And he certainly knew nothing about competition among disabled triathletes, now better known as paratriathletes. Around the same time, a Connecticut man named Pat Griskus, an above-the-knee amputee, was making headlines as the first known paratriathlete, ultimately completing 45 triathlons and becoming the first amputee to finish the Ironman World Championships in 1985 before being tragically killed in Kona on a training ride in 1987.
But Lovelace wasn’t clued into Griskus’s triumphs until decades later. Back then, before the dawn of the Internet and social media, information like that was hard to come by, especially when you were living hundreds of miles away. So he never even thought to seek out any special recognition as a disabled athlete. Lovelace didn’t like to make a big deal of things, anyway.
“I wasn’t there to tell my story, I was there to race,” Lovelace said, adding that the buddy he drove to the race wasn’t even aware of his accident or injuries. “My accident and coming back from it wasn’t the reason I was there. I set a goal to become a triathlete. I worked to achieve that goal. I wanted to close the loop.”
Despite his injuries, despite his pain, despite his mostly uninformed training (“I never did a run off the bike. We didn’t know what a brick was back then,” he said with a laugh), Lovelace was determined to finish that race. Using the skills he honed as a young lifeguard, he muscled through the freezing-cold lake swim, then hopped on his second-hand bike, fighting a nasty headwind for much of the 25-mile ride to complete the longest ride of his life. The run, he said, was an eye-opener since his already wobbly legs turned to jelly in those first few steps. He walked, he stopped for a bathroom break. When he heard a car come up behind him, he turned and noticed it was the sweep vehicle. At some point, Lovelace had been passed by everyone else in the race. He was officially the final finisher.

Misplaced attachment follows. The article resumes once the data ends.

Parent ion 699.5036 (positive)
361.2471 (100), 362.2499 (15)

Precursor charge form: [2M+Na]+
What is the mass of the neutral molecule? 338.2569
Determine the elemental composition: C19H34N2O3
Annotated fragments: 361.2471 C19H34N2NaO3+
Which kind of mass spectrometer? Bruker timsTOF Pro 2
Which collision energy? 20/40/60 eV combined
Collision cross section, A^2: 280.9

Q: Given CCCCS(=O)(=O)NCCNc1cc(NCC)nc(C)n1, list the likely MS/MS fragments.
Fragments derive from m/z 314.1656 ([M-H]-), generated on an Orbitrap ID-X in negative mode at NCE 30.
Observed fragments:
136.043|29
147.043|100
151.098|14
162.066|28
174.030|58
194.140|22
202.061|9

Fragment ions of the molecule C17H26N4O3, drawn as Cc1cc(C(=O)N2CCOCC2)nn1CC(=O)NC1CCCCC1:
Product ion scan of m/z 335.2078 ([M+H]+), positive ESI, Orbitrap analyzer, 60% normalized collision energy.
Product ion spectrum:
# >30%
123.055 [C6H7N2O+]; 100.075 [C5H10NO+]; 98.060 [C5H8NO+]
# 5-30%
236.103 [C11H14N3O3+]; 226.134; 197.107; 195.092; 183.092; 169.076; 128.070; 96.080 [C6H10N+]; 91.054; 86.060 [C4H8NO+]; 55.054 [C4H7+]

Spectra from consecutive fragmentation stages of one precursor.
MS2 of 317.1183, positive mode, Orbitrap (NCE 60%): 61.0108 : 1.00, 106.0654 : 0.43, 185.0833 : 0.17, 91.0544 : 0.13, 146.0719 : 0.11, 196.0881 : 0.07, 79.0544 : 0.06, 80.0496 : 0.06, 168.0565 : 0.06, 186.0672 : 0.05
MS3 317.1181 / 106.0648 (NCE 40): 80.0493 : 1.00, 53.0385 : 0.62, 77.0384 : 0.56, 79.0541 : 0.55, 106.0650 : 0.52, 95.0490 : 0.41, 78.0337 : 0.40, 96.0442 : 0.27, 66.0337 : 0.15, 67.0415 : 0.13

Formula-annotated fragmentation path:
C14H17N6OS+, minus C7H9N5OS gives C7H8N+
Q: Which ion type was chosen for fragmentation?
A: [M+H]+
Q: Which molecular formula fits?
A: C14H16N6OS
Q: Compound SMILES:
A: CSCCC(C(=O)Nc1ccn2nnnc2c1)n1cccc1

But he pressed on. Towards that cheering crowd of spectators and fellow competitors, none of whom likely had a clue of what he had just accomplished. That he had gone from near-death to paralysis to a triathlete. As he collected his finisher’s medal, his entire body puffed up with pride.
“It didn’t matter where I finished, the point was that I finished,” said Lovelace. “I was a triathlete. So few people in the world at that time could say that.”
Lovelace went on to compete in many more triathlons before focusing more on his family and his career, first as an x-ray technician, then in sales. It was only recently when he began to reflect more on that first race that he realized he was one of the first-ever paratriathletes to compete, and perhaps the first with a spinal cord injury. A true pioneer in the sport.
Now 58, Lovelace, who still lives in Oklahoma, has faced a series of health scares, including a heart attack. He still lives in constant pain and has developed arachnoiditis, a rare condition that stemmed from complications from the surgeries he had after his injury, and his legs have weakened to the point that he uses a wheelchair most of the time to get around. Still, he remains active, now competing in handcycling and hopes to complete the Oklahoma City Marathon, maybe even a sprint triathlon one day.
But, recognizing the fragility of life more than ever, the still humble Lovelace is finally comfortable sharing the story of that race in 1986. Of that determined, but unaware 23-year-old who didn’t know he was making history. He just knew he had to get to that finish line.
“It literally changed everything. The confidence I gained as a triathlete made me stronger. It improved my work ethic, my grades improved, it led me to become the first person in my family to get a college degree,” he said. “I finished last, but I won big time.”